Oliver Plunkett’s birthplace includes garden.
I just finished reading a biography of Oliver Plunkett, an Archbishop in Ireland who died in 1681 as a martyr for his Catholic faith.
Four priests and five laymen, paid to testify against him, betrayed him at his trial in London. They convinced the court that Plunkett planned to invade England with the help of the
The witnesses also claimed that Plunkett wanted England under the control of the Pope.
Plunkett never received a chance to bring his own witnesses to the trial. The case has over the centuries been studied as an example of the poorest of judicial practice.
Plunkett’s life amounted to a witness for his faith, amidst the harshest of hatred and bigotry. It is the story of a courageous man who only tried to heal and bring people together in the name of faith.
While in Ireland recently, I visited the early home and church of Plunkett in Loughcrew in county Meath, one hour from Dublin.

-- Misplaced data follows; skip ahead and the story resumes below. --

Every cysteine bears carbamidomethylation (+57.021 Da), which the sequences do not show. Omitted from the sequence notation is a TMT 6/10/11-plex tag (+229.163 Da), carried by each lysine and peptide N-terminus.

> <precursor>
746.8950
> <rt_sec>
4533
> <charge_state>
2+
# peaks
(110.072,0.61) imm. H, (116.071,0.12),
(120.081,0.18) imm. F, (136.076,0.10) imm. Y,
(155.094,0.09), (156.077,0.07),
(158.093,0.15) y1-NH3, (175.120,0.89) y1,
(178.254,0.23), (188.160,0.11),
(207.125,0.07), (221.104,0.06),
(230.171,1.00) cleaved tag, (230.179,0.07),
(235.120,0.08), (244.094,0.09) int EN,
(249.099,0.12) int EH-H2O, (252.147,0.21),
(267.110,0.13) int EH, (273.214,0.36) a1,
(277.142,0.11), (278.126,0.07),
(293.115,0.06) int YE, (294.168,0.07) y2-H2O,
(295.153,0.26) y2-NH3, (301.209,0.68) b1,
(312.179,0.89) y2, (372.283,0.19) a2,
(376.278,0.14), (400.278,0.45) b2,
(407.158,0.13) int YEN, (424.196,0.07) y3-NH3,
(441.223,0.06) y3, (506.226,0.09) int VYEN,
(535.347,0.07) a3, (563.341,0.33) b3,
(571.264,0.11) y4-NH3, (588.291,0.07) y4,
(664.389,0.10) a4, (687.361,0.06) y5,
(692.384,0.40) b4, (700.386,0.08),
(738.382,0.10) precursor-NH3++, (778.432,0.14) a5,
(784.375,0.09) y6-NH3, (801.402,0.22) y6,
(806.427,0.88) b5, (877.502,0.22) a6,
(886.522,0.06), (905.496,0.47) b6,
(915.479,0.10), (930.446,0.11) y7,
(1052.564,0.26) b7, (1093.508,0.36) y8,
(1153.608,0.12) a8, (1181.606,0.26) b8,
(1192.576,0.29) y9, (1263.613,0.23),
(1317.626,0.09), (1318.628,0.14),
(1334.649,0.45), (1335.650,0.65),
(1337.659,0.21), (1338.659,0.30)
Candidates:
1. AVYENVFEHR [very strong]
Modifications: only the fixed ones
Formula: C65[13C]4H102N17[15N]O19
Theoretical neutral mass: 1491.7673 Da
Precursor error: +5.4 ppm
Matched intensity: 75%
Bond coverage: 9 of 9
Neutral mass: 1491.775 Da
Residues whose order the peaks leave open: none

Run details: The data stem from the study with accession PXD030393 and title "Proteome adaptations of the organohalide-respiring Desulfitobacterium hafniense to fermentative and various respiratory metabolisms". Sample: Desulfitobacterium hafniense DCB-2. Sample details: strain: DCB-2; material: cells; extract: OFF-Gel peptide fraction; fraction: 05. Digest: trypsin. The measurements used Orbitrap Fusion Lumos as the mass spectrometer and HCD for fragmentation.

There I found a beautiful garden, built in the nineteenth century.
The garden included a wall with a border of perennials, too many to count. [below]
This border represents the garden fashion in the late nineteenth century encouraged by Irish garden writer William Robinson (1838-1935). He proposed perennials rather than the traditional annuals for flowerbeds.
What was amazing as I walked the property at Loughcrew that day was the thought that from this spot came a giant in Irish history, the man of faith known today as St. Oliver Plunkett.